Event Probabilities

Any event can be assigned a probability between \(0\) and \(1\) (inclusive).

  • \(\Pr(\{h\}) = 0.5\)
  • \(\Pr([1,2] \times [50,70]) = 0.10\)


  • (OED) Math. As a measurable quantity: the extent to which a particular event is likely to occur, or a particular situation be the case, as measured by the relative frequency of occurrence of events of the same kind in the whole course of experience, and expressed by a number between 0 and 1.
  • An event that cannot happen has probability 0; one that is certain to happen has probability 1. Probability is commonly estimated by the ratio of the number of successful cases to the total number of possible cases, derived mathematically using known properties of the distribution of events, or estimated logically by inferential or inductive reasoning (when mathematical concepts may be inapplicable or insufficient).

Interpreting probability:
Objectivist view

  • Suppose we observe \(n\) replications of an experiment.
  • Let \(n(A)\) be the number of times event \(A\) was observed
  • \(\lim_{n \to \infty} \frac{n(A)}{n} = \Pr(A)\)
  • This is (loosely) Borel's Law of Large Numbers

  • Subjective interpretation is possible as well. ("Bayesian" statistics is related to this idea – more later.)

Axioms of probability

  1. For all events \(A\), \(\Pr(A) \in {\mathbb{R}}\), \(\Pr(A) \ge 0\)
  2. \(\Pr(\mathcal{S}) = 1\)
  3. If \(A_1\), \(A_2\), … are disjoint, then
    \(\Pr(\bigcup\limits_{i = 1}^{\infty} A_i) = \sum\limits_{i=1}^{\infty} \Pr(A_i)\)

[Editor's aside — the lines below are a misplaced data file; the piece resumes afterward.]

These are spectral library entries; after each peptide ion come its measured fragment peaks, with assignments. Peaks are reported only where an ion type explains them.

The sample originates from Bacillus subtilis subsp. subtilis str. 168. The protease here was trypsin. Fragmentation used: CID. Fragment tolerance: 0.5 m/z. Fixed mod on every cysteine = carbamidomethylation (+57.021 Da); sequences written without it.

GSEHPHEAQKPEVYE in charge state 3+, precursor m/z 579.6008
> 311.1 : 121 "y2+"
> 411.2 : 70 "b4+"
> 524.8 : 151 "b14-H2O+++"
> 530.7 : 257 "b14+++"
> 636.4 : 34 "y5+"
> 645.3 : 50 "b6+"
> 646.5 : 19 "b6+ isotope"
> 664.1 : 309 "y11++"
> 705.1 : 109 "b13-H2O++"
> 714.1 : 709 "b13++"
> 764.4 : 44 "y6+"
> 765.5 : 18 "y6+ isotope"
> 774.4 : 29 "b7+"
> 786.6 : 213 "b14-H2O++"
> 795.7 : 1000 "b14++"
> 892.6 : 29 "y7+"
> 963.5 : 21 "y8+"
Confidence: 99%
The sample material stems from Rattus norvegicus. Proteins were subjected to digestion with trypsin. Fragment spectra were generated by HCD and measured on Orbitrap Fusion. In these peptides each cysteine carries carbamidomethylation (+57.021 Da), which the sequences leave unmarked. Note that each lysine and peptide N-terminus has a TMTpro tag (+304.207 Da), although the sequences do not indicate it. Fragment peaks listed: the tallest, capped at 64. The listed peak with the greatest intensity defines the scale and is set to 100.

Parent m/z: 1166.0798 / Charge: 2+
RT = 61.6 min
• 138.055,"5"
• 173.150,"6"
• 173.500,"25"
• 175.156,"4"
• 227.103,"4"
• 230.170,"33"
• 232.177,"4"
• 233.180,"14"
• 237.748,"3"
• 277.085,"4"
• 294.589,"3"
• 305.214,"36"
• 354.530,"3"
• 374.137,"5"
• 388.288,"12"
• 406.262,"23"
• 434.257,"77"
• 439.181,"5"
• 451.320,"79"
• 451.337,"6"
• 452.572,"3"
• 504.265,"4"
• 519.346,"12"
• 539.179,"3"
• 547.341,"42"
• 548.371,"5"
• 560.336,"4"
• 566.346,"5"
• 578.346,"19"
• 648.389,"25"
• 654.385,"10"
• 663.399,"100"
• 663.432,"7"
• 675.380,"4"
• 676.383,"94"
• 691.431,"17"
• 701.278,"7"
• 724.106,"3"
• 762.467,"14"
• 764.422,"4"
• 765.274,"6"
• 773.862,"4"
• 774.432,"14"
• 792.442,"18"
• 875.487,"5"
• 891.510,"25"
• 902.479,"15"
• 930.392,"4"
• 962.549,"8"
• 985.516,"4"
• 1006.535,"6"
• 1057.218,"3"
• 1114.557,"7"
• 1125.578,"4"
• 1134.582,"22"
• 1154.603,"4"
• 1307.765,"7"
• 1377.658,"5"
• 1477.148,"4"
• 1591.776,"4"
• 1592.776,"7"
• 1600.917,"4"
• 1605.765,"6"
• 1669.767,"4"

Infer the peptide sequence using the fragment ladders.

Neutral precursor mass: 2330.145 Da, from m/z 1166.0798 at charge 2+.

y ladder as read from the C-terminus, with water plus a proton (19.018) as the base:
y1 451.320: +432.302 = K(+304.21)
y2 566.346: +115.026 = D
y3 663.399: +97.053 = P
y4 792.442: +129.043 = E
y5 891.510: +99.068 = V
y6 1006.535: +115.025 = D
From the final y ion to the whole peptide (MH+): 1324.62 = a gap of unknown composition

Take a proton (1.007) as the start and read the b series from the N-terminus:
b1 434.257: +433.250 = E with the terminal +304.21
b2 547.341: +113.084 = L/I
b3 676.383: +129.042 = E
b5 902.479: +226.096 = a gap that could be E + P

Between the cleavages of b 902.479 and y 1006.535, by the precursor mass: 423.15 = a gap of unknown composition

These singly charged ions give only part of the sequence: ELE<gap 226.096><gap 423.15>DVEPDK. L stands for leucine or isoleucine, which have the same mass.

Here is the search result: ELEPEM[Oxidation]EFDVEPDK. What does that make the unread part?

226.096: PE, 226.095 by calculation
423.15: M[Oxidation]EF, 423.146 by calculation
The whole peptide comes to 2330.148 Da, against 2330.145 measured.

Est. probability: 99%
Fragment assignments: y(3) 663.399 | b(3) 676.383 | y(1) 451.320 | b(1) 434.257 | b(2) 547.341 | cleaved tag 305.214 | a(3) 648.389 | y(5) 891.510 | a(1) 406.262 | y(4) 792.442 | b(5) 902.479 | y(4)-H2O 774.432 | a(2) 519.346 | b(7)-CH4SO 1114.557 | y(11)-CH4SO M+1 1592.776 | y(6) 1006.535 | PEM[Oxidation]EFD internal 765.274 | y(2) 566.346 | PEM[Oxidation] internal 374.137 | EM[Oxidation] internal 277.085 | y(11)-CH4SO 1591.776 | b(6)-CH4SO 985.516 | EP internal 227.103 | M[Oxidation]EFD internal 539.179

Abstraction of data: Random Variable

  • We often reduce data to numbers.
    • "\(1\) means heads, \(0\) means tails."
  • A random variable is a mapping from the event space to a number (or vector.)

  • Usually rendered in uppercase italics

  • \(X\) is every statistician's favourite, followed closely by \(Y\) and \(Z\).

  • "Realizations" of \(X\) are written in lower case, e.g. \(x_1\), \(x_2\), …

  • We will write the set of possible realizations as: \(\mathcal{X}\) for \(X\),
    \(\mathcal{Y}\) for \(Y\), and so on.

Distributions of random variables

  • Realizations are observed according to probabilities specified by the distribution of \(X\)

  • Can think of \(X\) as an "infinite supply of data"

  • Separate realizations of the same r.v. \(X\) are "independent and identically distributed" (i.i.d.)

  • Formal definition of a random variable requires measure theory, not covered here

Probabilities for random variables

Random variable \(X\), realization \(x\).

  • What is the probability we see \(x\)?
    • \(\Pr(X=x)\), (if lazy, \(\Pr(x)\), but don't do this)
  • Subsets of the domain of a random variable correspond to events.
    • \(\Pr(X > 0)\) probability that I see a realization that is positive.

Discrete Random Variables

  • Discrete random variables take values from a countable set
    • Coin flip \(X\)
      • \(\mathcal{X} = \{0,1\}\)
    • Number of snowflakes that fall in a day \(Y\)
      • \(\mathcal{Y} = \{0, 1, 2, ...\}\)

Probability Mass Function (PMF)

  • For a discrete \(X\), \(p_{X}(x)\) gives \(\Pr(X = x)\).
  • Requirement: \(\sum_{x \in \mathcal{X}} p_{X}(x) = 1\).
    • Note that the sum can have an infinite number of terms.

Probability Mass Function (PMF) Example

\(X\) is number of "heads" in 20 flips of a fair coin
\(\mathcal{X} = \{0,1,...,20\}\)

Cumulative Distribution Function (CDF)

  • For a discrete \(X\), \(P_{X}(x)\) gives \(\Pr(X \le x)\).
  • Requirements:
    • \(P\) is nondecreasing
    • \(\sup_{x \in \mathcal{X}} P_{X}(x) = 1\)
  • Note:
    • \(P_X(b) = \sum_{x \le b} p_X(x)\)
    • \(\Pr(a < X \le b) = P_X(a) - P_X(b)\)

Cumulative Distribution Function (CDF) Example

\(X\) is number of "heads" in 20 flips of a fair coin